JOURNAL ARTICLE

Systematic analysis of funding awarded for viral hepatitis-related research to institutions in the United Kingdom, 1997-2010

M G Head, J R Fitchett, G S Cooke, G R Foster, R Atun
Journal of Viral Hepatitis 2015, 22 (3): 230-7
25146854
Viral hepatitis is responsible for great health, social and economic burden both globally and in the UK. This study aimed to assess the research funding awarded to UK institutions for viral hepatitis research and the relationship of funded research to clinical and public health burden of viral hepatitis. Databases and websites were systematically searched for information on infectious disease research studies funded for the period 1997-2010. Studies specifically related to viral hepatitis research were identified and categorized in terms of funding by pathogen, disease and by a research and development value chain describing the type of science. The overall data set included 6165 studies (total investment £2.6 billion) of which £76.9 million (3.0%) was directed towards viral hepatitis across 323 studies (5.2%). By pathogen, there were four studies specifically investigating hepatitis A (£3.8 million), 69 studies for hepatitis B (21.4%) with total investment of £14.7 million (19.1%) and 236 (73.1%) hepatitis C studies (£62.7 million, 81.5%). There were 4 studies investigating hepatitis G, and none specifying hepatitis D or E. By associated area, viral hepatitis and therapeutics research received £17.0 million, vaccinology £3.1 million and diagnostics £2.9 million. Preclinical research received £50.3 million (65.4%) across 173 studies, whilst implementation and operational research received £19.4 million (25.3%) across 128 studies. The UK is engaged in much hepatology research, but there are areas where the burden is great and may require greater focus, such as hepatitis E, development of a vaccine for hepatitis C, and further research into hepatitis-associated cancers. Private sector data, and funding information from other countries, would also be useful in priority setting.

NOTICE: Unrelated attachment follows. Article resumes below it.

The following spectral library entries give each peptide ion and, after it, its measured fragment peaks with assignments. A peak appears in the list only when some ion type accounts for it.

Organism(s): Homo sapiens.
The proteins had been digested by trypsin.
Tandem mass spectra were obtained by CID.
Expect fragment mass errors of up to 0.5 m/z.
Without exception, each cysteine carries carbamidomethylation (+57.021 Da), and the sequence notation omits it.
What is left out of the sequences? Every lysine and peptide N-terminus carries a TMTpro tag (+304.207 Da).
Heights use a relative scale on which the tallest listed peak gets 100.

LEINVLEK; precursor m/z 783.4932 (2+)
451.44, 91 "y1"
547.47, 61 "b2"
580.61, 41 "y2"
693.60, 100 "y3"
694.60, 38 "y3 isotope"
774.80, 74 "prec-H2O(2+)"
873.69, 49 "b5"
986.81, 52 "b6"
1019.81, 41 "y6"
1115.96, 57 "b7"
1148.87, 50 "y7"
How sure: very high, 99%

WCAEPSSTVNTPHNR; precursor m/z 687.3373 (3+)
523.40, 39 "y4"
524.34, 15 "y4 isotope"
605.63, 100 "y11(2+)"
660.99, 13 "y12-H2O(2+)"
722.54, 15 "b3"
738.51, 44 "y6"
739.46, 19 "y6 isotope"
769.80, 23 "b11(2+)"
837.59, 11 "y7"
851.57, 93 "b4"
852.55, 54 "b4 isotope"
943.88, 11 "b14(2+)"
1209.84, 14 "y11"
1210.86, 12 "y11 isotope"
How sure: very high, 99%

Full Text Links

Find Full Text Links for this Article

Discussion

You are not logged in. Sign Up or Log In to join the discussion.

Related Papers

Remove bar
Read by QxMD icon Read
25146854
×

Save your favorite articles in one place with a free QxMD account.

×

Search Tips

Use Boolean operators: AND/OR

diabetic AND foot
diabetes OR diabetic

Exclude a word using the 'minus' sign

Virchow -triad

Use Parentheses

water AND (cup OR glass)

Add an asterisk (*) at end of a word to include word stems

Neuro* will search for Neurology, Neuroscientist, Neurological, and so on

Use quotes to search for an exact phrase

"primary prevention of cancer"
(heart or cardiac or cardio*) AND arrest -"American Heart Association"